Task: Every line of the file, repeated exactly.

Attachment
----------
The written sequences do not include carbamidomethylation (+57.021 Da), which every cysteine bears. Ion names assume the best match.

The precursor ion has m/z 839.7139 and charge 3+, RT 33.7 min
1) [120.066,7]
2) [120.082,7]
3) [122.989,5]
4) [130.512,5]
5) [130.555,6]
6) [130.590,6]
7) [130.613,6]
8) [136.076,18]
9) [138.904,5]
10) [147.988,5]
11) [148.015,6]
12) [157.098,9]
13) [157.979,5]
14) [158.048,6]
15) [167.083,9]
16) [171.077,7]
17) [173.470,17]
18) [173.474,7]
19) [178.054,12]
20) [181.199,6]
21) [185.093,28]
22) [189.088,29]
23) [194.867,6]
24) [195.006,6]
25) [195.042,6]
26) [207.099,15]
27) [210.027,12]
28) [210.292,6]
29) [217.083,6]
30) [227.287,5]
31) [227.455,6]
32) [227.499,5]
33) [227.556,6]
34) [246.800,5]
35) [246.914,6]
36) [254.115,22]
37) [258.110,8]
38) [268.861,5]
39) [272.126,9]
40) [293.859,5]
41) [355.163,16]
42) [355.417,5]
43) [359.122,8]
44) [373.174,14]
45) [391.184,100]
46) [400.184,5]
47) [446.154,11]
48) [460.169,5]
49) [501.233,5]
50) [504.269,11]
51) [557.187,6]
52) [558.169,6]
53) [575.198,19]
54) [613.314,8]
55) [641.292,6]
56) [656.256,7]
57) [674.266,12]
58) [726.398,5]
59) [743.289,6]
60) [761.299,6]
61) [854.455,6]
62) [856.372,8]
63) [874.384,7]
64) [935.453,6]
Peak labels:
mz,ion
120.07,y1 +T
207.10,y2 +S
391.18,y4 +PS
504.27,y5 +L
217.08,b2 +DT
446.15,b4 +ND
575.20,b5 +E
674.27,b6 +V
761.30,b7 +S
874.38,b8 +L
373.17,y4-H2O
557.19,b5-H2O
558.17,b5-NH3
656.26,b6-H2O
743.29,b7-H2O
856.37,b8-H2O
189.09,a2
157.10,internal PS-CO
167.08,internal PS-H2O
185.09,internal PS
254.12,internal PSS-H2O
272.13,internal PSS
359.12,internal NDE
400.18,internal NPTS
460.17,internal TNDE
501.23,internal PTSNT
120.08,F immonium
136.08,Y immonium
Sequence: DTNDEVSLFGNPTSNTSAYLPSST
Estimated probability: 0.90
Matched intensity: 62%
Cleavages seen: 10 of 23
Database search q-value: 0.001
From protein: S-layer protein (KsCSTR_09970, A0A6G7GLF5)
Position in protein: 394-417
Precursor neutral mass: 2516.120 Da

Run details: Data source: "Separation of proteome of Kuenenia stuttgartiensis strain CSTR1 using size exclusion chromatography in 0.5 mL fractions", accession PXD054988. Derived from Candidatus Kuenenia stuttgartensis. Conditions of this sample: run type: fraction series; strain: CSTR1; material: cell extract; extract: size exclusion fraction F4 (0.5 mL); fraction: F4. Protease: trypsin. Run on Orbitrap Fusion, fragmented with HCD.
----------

The written sequences do not include carbamidomethylation (+57.021 Da), which every cysteine bears. Ion names assume the best match.

The precursor ion has m/z 839.7139 and charge 3+, RT 33.7 min
1) [120.066,7]
2) [120.082,7]
3) [122.989,5]
4) [130.512,5]
5) [130.555,6]
6) [130.590,6]
7) [130.613,6]
8) [136.076,18]
9) [138.904,5]
10) [147.988,5]
11) [148.015,6]
12) [157.098,9]
13) [157.979,5]
14) [158.048,6]
15) [167.083,9]
16) [171.077,7]
17) [173.470,17]
18) [173.474,7]
19) [178.054,12]
20) [181.199,6]
21) [185.093,28]
22) [189.088,29]
23) [194.867,6]
24) [195.006,6]
25) [195.042,6]
26) [207.099,15]
27) [210.027,12]
28) [210.292,6]
29) [217.083,6]
30) [227.287,5]
31) [227.455,6]
32) [227.499,5]
33) [227.556,6]
34) [246.800,5]
35) [246.914,6]
36) [254.115,22]
37) [258.110,8]
38) [268.861,5]
39) [272.126,9]
40) [293.859,5]
41) [355.163,16]
42) [355.417,5]
43) [359.122,8]
44) [373.174,14]
45) [391.184,100]
46) [400.184,5]
47) [446.154,11]
48) [460.169,5]
49) [501.233,5]
50) [504.269,11]
51) [557.187,6]
52) [558.169,6]
53) [575.198,19]
54) [613.314,8]
55) [641.292,6]
56) [656.256,7]
57) [674.266,12]
58) [726.398,5]
59) [743.289,6]
60) [761.299,6]
61) [854.455,6]
62) [856.372,8]
63) [874.384,7]
64) [935.453,6]
Peak labels:
mz,ion
120.07,y1 +T
207.10,y2 +S
391.18,y4 +PS
504.27,y5 +L
217.08,b2 +DT
446.15,b4 +ND
575.20,b5 +E
674.27,b6 +V
761.30,b7 +S
874.38,b8 +L
373.17,y4-H2O
557.19,b5-H2O
558.17,b5-NH3
656.26,b6-H2O
743.29,b7-H2O
856.37,b8-H2O
189.09,a2
157.10,internal PS-CO
167.08,internal PS-H2O
185.09,internal PS
254.12,internal PSS-H2O
272.13,internal PSS
359.12,internal NDE
400.18,internal NPTS
460.17,internal TNDE
501.23,internal PTSNT
120.08,F immonium
136.08,Y immonium
Sequence: DTNDEVSLFGNPTSNTSAYLPSST
Estimated probability: 0.90
Matched intensity: 62%
Cleavages seen: 10 of 23
Database search q-value: 0.001
From protein: S-layer protein (KsCSTR_09970, A0A6G7GLF5)
Position in protein: 394-417
Precursor neutral mass: 2516.120 Da

Run details: Data source: "Separation of proteome of Kuenenia stuttgartiensis strain CSTR1 using size exclusion chromatography in 0.5 mL fractions", accession PXD054988. Derived from Candidatus Kuenenia stuttgartensis. Conditions of this sample: run type: fraction series; strain: CSTR1; material: cell extract; extract: size exclusion fraction F4 (0.5 mL); fraction: F4. Protease: trypsin. Run on Orbitrap Fusion, fragmented with HCD.